This Fall Real Estate Season is Different: What Buyers and Sellers Should Know

With record-breaking temperatures in the city, it is easy to forget that fall is actually upon us. Traditionally a busy period for the real estate business, home sales tend to increase as the foliage changes colour. Summer and winter are usually downtimes for home sales, so from September to December is when many buyers become more active. However, the 2017 fall real estate market, following the Ontario government’s Fair Housing Plan, reflects changing circumstances for the industry.

In its most recent update, the Toronto Real Estate Board revealed that August home sales in the region were down 34.8 per cent compared to August 2016. It’s a significant drop, but prices remain high, with an average selling price for all home types of $732,292 –a 3-per-cent increase compared to the same month last year.

A New Home Buyer Mentality

The sentiment among buyers has clearly shifted since the spring, although to call Toronto or the wider GTA a “buyer’s market” isn’t exactly correct either, explains Zoocasa sales agent Alex Kupiec.

“I wouldn’t necessarily say we are in a buyer’s market, it is more of a balanced market,” he says. “The homes that tick a lot of the boxes that clients have – the homes that are completely renovated, they are in a great neighbourhood – they are still receiving multiple offers and are still going over asking price.”

It explains why, despite increasing inventory and slowing sales over the summer, prices remain high in Canada’s largest city. The good news is pressure is off for buyers, who can take more time to mull their options without fear that the market will spike by 20 per cent in the meantime.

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A Little Home Improvement Investment Goes a Long Way

However, it makes selling a home a little more difficult, so proper preparation and attention to detail is required if you want to receive your asking price.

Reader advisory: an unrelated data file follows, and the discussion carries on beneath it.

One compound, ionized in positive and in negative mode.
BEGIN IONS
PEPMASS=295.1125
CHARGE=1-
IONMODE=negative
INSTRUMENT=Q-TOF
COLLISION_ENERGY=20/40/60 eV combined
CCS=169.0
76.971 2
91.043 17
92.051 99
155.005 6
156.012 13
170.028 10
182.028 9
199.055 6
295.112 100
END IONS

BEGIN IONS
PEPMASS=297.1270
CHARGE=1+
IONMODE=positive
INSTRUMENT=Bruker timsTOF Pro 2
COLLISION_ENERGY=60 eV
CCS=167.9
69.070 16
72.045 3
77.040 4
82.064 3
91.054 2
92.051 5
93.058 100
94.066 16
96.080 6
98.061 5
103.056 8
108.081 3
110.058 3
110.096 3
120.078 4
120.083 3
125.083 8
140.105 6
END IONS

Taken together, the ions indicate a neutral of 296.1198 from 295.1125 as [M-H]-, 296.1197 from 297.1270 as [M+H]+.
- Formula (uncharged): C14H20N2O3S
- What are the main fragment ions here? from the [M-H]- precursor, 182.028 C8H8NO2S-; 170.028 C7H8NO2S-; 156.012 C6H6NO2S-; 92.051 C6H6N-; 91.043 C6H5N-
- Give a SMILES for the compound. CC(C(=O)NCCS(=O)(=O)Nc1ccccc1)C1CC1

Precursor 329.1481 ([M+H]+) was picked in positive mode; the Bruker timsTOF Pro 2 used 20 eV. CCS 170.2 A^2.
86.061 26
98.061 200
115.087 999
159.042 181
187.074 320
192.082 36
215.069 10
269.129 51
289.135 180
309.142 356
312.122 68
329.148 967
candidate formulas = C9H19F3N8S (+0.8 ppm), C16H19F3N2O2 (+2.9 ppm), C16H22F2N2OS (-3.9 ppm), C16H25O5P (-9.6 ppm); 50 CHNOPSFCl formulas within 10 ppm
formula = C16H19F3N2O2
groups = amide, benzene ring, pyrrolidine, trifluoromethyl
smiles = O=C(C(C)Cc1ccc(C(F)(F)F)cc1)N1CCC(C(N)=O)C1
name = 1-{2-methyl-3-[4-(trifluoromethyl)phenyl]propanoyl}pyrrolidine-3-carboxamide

“If your house is in good shape, you have maintained it over the years and it is decorated properly, you will still sell it for over what your asking price is,” says Kupiec. “It all depends on how your home is marketed.”

Marketing in this case means using professional photography to properly showcase the property. Ensuring the home is well presented during staging is another decisive factor to attract buyers. It usually means spending money to make money, but as Kupiec explains, it’s an investment worth making when listing your home for sale.

“The homes that have an agent going round taking photos with their phone, or have wallpaper from the ‘80s – those are the homes that aren’t going for the value they potentially could,” he says. “Some people are constrained by their budget when it comes to getting their home ready for sale, but generally speaking, if you are listing you have to make sure it looks the best it possibly can.”

Adjusting to New Market Conditions

A combination of the summer months and the Fair Housing Plan saw sales decrease significantly across the GTA between May and August. The September–December period should see a reversal of that trend, although the days of hyper-inflation in the property market are likely over for the foreseeable future, says Kupiec.

“Buyers are more conscious of what they want, and they are being a little more stubborn,” says Kupiec. “Since the new rules came in, I have had clients get into neighbourhoods that a year ago they felt they couldn’t because every house was receiving five to 10 offers. Now the buyers have more power, but I wouldn’t say all the power has shifted to the buyers. It is more balanced.”

About Daibhead O’Ceallacháin

Daibhead O’Ceallacháin is a freelance writer from Ireland that moved to Toronto in 2010. Writing for his local newspaper, he covered real estate during Ireland’s “Celtic Tiger” era and the subsequent housing crash and financial crisis. Today he writes about real estate, finance and politics in Canada, the U.S., Ireland and England.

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